Middle Eastern & Israeli Food
Hebrew: אוכל ים תיכוני ואוכל ישראלי
The cuisine of the Middle-East includes plenty of fresh produce, dried pulses, olives, olive oil, yogurt, fresh parsley, mint, lamb, chicken and fish. Spices such as sumac, allspice, cinnamon and cayenne pepper are used in abundance. Other dominant flavors in Middle-Easter cuisine include lemon juice, tahini and flower-flavored waters. We have selected a few recipes where yoghurt, mint and olive oil are widely used:
Shakshouka: Tomatoe based, vegetables and fried eggs
Originally a Tunisian dish, shakshouka has become popular all over the Middle East. You will find it on the menu at most restro-cafes. The original recipe calls for green hot peppers, but you will also find courgettes, aubergines (eggplant) and potatoes as extra ingredients. Salty white cheese like Feta, adds an extra dimension to the dish - this is our recipe.
- 4 tblsp olive oil
- 1 onion sliced
- 2 green peppers, de-seeded and cut into thin strips
- 4 tomatoes, sliced
- salt and pepper to taste
- pinch of chilli powder or cayenne pepper (optional)
- 1tblsp fresh mint, chopped
- 4 large eggs (1 per person)
- 250 g feta cheese, crumbled
- Heat the oil in a pan and fry the onions and peppers until they are soft and golden.
- Add the tomatoes. Cook until soft. Season with salt, pepper, chilli powder and the mint.
- Distribute the 4 cracked eggs, on top of the tomatoes. Sprinkle with feta cheese and cook gently until the eggs have set and the feta has melted slightly.
Some chefs will cook their tomatoe sauce for hours until it is thick and all the flavors have developed. For busy cooks, you may not want to spend more than half an hour prepping this dish.
- You can use Bulgarian cheese, Roquefort or feta
- Customry to eat shakshoukah on Saturday mornings so serve with chunks of fresh challah
- For a slightly different twist, slice and fry some vienna sausages, one per person, and add it to the shakshouka before you add the eggs.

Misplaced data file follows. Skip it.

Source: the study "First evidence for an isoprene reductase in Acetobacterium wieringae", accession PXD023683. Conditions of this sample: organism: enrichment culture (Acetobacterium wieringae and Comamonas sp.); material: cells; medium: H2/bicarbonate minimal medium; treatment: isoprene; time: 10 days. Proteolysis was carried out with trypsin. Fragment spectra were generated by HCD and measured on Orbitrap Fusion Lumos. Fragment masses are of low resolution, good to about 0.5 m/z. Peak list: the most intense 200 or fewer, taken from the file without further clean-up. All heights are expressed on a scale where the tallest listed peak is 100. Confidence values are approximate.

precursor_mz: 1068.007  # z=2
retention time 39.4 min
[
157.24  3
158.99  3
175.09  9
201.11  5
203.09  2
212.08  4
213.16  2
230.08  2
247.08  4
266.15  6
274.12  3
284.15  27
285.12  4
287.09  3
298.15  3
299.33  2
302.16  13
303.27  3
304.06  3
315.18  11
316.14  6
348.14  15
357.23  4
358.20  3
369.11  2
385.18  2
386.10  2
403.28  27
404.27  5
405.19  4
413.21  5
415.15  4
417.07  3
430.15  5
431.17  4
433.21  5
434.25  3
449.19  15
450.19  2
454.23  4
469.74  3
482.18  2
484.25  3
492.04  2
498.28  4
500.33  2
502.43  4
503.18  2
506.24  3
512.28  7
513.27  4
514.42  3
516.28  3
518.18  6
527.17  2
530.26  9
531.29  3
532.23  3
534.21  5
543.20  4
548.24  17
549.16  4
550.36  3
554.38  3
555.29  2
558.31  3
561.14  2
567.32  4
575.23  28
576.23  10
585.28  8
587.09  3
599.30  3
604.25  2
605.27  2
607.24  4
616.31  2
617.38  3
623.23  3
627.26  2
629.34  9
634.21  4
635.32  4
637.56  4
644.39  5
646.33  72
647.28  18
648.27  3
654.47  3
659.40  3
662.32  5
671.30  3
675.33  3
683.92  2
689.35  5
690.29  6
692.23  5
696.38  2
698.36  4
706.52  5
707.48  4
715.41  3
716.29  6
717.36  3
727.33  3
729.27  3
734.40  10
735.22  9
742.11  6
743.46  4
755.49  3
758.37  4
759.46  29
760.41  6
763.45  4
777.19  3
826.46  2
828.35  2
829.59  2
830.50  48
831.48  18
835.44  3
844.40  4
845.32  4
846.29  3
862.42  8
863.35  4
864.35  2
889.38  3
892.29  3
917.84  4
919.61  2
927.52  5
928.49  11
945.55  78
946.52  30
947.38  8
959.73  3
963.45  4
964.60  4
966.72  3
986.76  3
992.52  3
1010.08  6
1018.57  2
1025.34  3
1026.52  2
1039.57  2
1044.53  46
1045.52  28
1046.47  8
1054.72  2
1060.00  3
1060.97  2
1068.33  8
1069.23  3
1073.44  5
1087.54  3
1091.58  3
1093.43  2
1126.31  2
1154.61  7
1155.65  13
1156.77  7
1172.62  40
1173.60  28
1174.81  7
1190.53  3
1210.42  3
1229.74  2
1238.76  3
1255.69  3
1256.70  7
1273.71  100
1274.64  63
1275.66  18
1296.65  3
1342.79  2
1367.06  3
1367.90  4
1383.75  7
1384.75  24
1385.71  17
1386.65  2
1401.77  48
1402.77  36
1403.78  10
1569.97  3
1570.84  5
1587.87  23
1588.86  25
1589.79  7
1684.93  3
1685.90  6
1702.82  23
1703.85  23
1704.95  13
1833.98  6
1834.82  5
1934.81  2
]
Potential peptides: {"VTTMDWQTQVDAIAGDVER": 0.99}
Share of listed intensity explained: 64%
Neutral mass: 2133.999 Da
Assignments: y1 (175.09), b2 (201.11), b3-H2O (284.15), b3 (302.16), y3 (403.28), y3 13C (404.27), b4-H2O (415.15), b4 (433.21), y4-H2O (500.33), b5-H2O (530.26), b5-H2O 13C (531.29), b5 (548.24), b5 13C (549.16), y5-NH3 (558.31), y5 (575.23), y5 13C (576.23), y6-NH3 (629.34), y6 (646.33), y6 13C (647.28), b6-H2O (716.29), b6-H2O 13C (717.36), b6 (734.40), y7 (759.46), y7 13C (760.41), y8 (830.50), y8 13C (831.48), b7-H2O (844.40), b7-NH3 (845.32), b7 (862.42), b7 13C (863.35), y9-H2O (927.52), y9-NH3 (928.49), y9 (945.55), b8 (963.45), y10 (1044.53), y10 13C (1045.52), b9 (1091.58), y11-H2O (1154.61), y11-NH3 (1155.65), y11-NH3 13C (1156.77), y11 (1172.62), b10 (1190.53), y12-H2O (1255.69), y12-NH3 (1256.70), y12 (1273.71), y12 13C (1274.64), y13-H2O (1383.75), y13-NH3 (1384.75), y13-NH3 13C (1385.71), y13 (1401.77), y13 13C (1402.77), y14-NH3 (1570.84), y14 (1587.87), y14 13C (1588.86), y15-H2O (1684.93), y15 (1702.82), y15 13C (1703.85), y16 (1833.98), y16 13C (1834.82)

Cacik (Jah-Jik): Yogurt & Cucumber Salad
Cacık is a dish of seasoned, diluted yogurt, eaten throughout the former Ottoman countries. In Greece a similar, much thicker yogurt dish is called tzatziki and is also similar to tarator in Balkan cuisine. It is served cold in very small bowls usually as a side dish or with ice cubes.
- 500ml white natural yoghurt
- 1- 2 cloves or garlic, crushed
- a few sprigs of fresh mint, chopped finely
- 1 large cucumber, peeled and chopped
- 2 tblsp olive oil
- salt and pepper
Tunisian Cauliflower Fritters
There is a Lebanese version of this dish is called Em-Shaat. Served for Shavuot this makes a light and nice entree. Deep-fried foods are traditional on Hannukah too. You might want to serve this as an addition to your traditional potatoe latkes.
- 1 large cauliflower cut into florets
- 75g plain flour
- 2 eggs
- juice of one lemon
- 125 Gruyere or Cheddar cheese, grated
- 1/4 tsp nutmeg
- pinch of chilli powder (optional)
- 1 garlic clove, crushed (optional)
- oil for deep frying
- Boil the cauliflower in lightly salted water for five minutes or until just tender.
- Beat the flour with the eggs and lemon juice until well blended. Add the cheese and nutmeg, chilli powder and garlic. Leave for 30 minutes.
- Separate the florets into bite-size pieces and Add them to the batter mixture
- Heat the oil until hot but not smoking. Drop in tablespoons of the mixture and deep fry until browned, turning once. Drain on kitchen paper and serve hot.
- It is very important not to overcook the cauliflower. It will become waterlogged and your fritters will become a soggy mess.
- In Israel, Tal Ha'emek cheese is a perfect substitute for Gruyere